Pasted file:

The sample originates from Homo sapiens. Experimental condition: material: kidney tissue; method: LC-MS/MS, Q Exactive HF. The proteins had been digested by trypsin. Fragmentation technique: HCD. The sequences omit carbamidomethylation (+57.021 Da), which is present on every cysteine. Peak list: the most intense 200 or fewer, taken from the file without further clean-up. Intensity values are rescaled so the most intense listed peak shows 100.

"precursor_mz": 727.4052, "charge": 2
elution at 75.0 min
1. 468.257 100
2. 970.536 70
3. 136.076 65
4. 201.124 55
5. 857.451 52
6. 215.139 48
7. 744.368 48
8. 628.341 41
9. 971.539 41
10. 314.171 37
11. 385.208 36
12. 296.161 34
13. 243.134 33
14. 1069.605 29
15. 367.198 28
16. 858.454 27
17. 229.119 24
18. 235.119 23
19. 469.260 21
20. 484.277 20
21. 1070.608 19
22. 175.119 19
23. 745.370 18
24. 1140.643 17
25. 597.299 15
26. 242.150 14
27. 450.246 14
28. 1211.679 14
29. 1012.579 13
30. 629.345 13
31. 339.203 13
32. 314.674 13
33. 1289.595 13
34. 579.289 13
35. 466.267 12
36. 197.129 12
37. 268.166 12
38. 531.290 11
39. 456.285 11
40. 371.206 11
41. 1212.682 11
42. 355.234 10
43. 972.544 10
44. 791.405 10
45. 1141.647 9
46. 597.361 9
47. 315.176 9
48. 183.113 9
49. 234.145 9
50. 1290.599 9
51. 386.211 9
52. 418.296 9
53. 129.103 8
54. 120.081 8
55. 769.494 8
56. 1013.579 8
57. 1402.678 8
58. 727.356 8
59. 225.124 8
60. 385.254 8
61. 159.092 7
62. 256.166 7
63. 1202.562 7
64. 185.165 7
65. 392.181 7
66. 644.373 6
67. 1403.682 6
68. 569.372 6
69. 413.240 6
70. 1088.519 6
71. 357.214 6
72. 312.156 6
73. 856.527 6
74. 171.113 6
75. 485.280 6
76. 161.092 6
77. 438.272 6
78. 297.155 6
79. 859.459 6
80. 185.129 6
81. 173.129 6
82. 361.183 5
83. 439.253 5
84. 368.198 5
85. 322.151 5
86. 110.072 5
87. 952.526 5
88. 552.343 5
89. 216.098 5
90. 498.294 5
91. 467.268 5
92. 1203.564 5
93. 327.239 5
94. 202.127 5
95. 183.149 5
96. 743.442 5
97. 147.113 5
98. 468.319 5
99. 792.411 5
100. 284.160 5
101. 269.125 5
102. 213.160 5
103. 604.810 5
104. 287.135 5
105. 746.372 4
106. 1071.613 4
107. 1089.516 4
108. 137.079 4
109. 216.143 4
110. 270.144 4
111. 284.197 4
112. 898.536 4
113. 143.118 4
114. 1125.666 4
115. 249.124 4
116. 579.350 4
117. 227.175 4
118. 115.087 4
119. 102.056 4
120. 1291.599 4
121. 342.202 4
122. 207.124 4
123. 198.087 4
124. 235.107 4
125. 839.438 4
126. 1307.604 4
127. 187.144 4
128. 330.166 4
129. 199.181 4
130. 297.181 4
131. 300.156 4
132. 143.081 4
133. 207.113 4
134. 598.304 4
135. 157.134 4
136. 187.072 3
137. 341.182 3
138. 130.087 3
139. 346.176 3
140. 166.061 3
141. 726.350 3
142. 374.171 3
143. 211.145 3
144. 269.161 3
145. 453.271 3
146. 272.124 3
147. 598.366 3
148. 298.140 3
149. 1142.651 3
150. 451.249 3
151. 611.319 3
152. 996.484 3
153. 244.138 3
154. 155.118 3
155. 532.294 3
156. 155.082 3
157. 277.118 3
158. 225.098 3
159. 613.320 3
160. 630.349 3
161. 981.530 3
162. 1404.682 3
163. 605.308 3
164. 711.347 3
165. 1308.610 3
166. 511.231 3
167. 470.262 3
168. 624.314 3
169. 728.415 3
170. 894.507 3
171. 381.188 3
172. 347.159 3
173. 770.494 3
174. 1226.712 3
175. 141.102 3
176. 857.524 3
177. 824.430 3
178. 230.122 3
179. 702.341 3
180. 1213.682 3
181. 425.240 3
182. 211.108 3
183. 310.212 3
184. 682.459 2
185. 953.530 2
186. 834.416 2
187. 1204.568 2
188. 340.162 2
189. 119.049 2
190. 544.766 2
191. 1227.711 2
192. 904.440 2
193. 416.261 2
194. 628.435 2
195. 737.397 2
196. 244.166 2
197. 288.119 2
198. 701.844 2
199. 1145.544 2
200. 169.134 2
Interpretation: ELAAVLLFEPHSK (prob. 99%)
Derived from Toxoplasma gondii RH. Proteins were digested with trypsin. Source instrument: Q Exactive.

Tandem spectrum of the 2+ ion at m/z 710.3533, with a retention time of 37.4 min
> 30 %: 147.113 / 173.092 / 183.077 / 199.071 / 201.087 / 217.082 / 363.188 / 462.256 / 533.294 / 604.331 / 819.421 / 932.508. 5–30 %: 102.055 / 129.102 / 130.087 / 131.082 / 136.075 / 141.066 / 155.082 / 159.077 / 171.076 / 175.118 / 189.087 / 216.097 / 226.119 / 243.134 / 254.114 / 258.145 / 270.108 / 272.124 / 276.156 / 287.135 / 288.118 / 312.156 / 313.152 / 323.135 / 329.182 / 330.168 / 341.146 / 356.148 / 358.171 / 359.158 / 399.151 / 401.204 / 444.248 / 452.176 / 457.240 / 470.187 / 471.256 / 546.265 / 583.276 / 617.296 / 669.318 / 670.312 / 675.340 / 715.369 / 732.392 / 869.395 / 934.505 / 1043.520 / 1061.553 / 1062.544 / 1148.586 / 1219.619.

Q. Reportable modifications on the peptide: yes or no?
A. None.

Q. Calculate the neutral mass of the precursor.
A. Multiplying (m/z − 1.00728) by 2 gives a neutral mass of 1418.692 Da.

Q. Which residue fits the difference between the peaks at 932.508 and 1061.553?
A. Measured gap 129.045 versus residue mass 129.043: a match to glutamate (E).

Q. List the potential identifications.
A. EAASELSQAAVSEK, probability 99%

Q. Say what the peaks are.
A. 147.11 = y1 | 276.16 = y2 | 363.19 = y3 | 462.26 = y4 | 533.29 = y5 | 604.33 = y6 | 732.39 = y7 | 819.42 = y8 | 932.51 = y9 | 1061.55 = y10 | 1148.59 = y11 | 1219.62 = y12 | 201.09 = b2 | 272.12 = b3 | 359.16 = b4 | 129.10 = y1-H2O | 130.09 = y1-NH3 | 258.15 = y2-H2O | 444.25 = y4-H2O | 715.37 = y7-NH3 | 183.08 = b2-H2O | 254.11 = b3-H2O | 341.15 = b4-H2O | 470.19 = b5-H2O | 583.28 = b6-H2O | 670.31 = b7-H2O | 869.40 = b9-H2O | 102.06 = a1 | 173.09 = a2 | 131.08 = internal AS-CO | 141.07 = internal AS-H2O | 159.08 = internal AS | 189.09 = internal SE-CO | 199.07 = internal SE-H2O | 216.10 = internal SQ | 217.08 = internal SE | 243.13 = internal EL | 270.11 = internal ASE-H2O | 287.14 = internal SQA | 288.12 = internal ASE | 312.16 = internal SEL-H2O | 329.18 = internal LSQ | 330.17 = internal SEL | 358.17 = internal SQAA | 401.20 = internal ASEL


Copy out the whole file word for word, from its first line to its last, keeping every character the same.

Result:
The sample originates from Homo sapiens. Experimental condition: material: kidney tissue; method: LC-MS/MS, Q Exactive HF. The proteins had been digested by trypsin. Fragmentation technique: HCD. The sequences omit carbamidomethylation (+57.021 Da), which is present on every cysteine. Peak list: the most intense 200 or fewer, taken from the file without further clean-up. Intensity values are rescaled so the most intense listed peak shows 100.

"precursor_mz": 727.4052, "charge": 2
elution at 75.0 min
1. 468.257 100
2. 970.536 70
3. 136.076 65
4. 201.124 55
5. 857.451 52
6. 215.139 48
7. 744.368 48
8. 628.341 41
9. 971.539 41
10. 314.171 37
11. 385.208 36
12. 296.161 34
13. 243.134 33
14. 1069.605 29
15. 367.198 28
16. 858.454 27
17. 229.119 24
18. 235.119 23
19. 469.260 21
20. 484.277 20
21. 1070.608 19
22. 175.119 19
23. 745.370 18
24. 1140.643 17
25. 597.299 15
26. 242.150 14
27. 450.246 14
28. 1211.679 14
29. 1012.579 13
30. 629.345 13
31. 339.203 13
32. 314.674 13
33. 1289.595 13
34. 579.289 13
35. 466.267 12
36. 197.129 12
37. 268.166 12
38. 531.290 11
39. 456.285 11
40. 371.206 11
41. 1212.682 11
42. 355.234 10
43. 972.544 10
44. 791.405 10
45. 1141.647 9
46. 597.361 9
47. 315.176 9
48. 183.113 9
49. 234.145 9
50. 1290.599 9
51. 386.211 9
52. 418.296 9
53. 129.103 8
54. 120.081 8
55. 769.494 8
56. 1013.579 8
57. 1402.678 8
58. 727.356 8
59. 225.124 8
60. 385.254 8
61. 159.092 7
62. 256.166 7
63. 1202.562 7
64. 185.165 7
65. 392.181 7
66. 644.373 6
67. 1403.682 6
68. 569.372 6
69. 413.240 6
70. 1088.519 6
71. 357.214 6
72. 312.156 6
73. 856.527 6
74. 171.113 6
75. 485.280 6
76. 161.092 6
77. 438.272 6
78. 297.155 6
79. 859.459 6
80. 185.129 6
81. 173.129 6
82. 361.183 5
83. 439.253 5
84. 368.198 5
85. 322.151 5
86. 110.072 5
87. 952.526 5
88. 552.343 5
89. 216.098 5
90. 498.294 5
91. 467.268 5
92. 1203.564 5
93. 327.239 5
94. 202.127 5
95. 183.149 5
96. 743.442 5
97. 147.113 5
98. 468.319 5
99. 792.411 5
100. 284.160 5
101. 269.125 5
102. 213.160 5
103. 604.810 5
104. 287.135 5
105. 746.372 4
106. 1071.613 4
107. 1089.516 4
108. 137.079 4
109. 216.143 4
110. 270.144 4
111. 284.197 4
112. 898.536 4
113. 143.118 4
114. 1125.666 4
115. 249.124 4
116. 579.350 4
117. 227.175 4
118. 115.087 4
119. 102.056 4
120. 1291.599 4
121. 342.202 4
122. 207.124 4
123. 198.087 4
124. 235.107 4
125. 839.438 4
126. 1307.604 4
127. 187.144 4
128. 330.166 4
129. 199.181 4
130. 297.181 4
131. 300.156 4
132. 143.081 4
133. 207.113 4
134. 598.304 4
135. 157.134 4
136. 187.072 3
137. 341.182 3
138. 130.087 3
139. 346.176 3
140. 166.061 3
141. 726.350 3
142. 374.171 3
143. 211.145 3
144. 269.161 3
145. 453.271 3
146. 272.124 3
147. 598.366 3
148. 298.140 3
149. 1142.651 3
150. 451.249 3
151. 611.319 3
152. 996.484 3
153. 244.138 3
154. 155.118 3
155. 532.294 3
156. 155.082 3
157. 277.118 3
158. 225.098 3
159. 613.320 3
160. 630.349 3
161. 981.530 3
162. 1404.682 3
163. 605.308 3
164. 711.347 3
165. 1308.610 3
166. 511.231 3
167. 470.262 3
168. 624.314 3
169. 728.415 3
170. 894.507 3
171. 381.188 3
172. 347.159 3
173. 770.494 3
174. 1226.712 3
175. 141.102 3
176. 857.524 3
177. 824.430 3
178. 230.122 3
179. 702.341 3
180. 1213.682 3
181. 425.240 3
182. 211.108 3
183. 310.212 3
184. 682.459 2
185. 953.530 2
186. 834.416 2
187. 1204.568 2
188. 340.162 2
189. 119.049 2
190. 544.766 2
191. 1227.711 2
192. 904.440 2
193. 416.261 2
194. 628.435 2
195. 737.397 2
196. 244.166 2
197. 288.119 2
198. 701.844 2
199. 1145.544 2
200. 169.134 2
Interpretation: ELAAVLLFEPHSK (prob. 99%)
Derived from Toxoplasma gondii RH. Proteins were digested with trypsin. Source instrument: Q Exactive.

Tandem spectrum of the 2+ ion at m/z 710.3533, with a retention time of 37.4 min
> 30 %: 147.113 / 173.092 / 183.077 / 199.071 / 201.087 / 217.082 / 363.188 / 462.256 / 533.294 / 604.331 / 819.421 / 932.508. 5–30 %: 102.055 / 129.102 / 130.087 / 131.082 / 136.075 / 141.066 / 155.082 / 159.077 / 171.076 / 175.118 / 189.087 / 216.097 / 226.119 / 243.134 / 254.114 / 258.145 / 270.108 / 272.124 / 276.156 / 287.135 / 288.118 / 312.156 / 313.152 / 323.135 / 329.182 / 330.168 / 341.146 / 356.148 / 358.171 / 359.158 / 399.151 / 401.204 / 444.248 / 452.176 / 457.240 / 470.187 / 471.256 / 546.265 / 583.276 / 617.296 / 669.318 / 670.312 / 675.340 / 715.369 / 732.392 / 869.395 / 934.505 / 1043.520 / 1061.553 / 1062.544 / 1148.586 / 1219.619.

Q. Reportable modifications on the peptide: yes or no?
A. None.

Q. Calculate the neutral mass of the precursor.
A. Multiplying (m/z − 1.00728) by 2 gives a neutral mass of 1418.692 Da.

Q. Which residue fits the difference between the peaks at 932.508 and 1061.553?
A. Measured gap 129.045 versus residue mass 129.043: a match to glutamate (E).

Q. List the potential identifications.
A. EAASELSQAAVSEK, probability 99%

Q. Say what the peaks are.
A. 147.11 = y1 | 276.16 = y2 | 363.19 = y3 | 462.26 = y4 | 533.29 = y5 | 604.33 = y6 | 732.39 = y7 | 819.42 = y8 | 932.51 = y9 | 1061.55 = y10 | 1148.59 = y11 | 1219.62 = y12 | 201.09 = b2 | 272.12 = b3 | 359.16 = b4 | 129.10 = y1-H2O | 130.09 = y1-NH3 | 258.15 = y2-H2O | 444.25 = y4-H2O | 715.37 = y7-NH3 | 183.08 = b2-H2O | 254.11 = b3-H2O | 341.15 = b4-H2O | 470.19 = b5-H2O | 583.28 = b6-H2O | 670.31 = b7-H2O | 869.40 = b9-H2O | 102.06 = a1 | 173.09 = a2 | 131.08 = internal AS-CO | 141.07 = internal AS-H2O | 159.08 = internal AS | 189.09 = internal SE-CO | 199.07 = internal SE-H2O | 216.10 = internal SQ | 217.08 = internal SE | 243.13 = internal EL | 270.11 = internal ASE-H2O | 287.14 = internal SQA | 288.12 = internal ASE | 312.16 = internal SEL-H2O | 329.18 = internal LSQ | 330.17 = internal SEL | 358.17 = internal SQAA | 401.20 = internal ASEL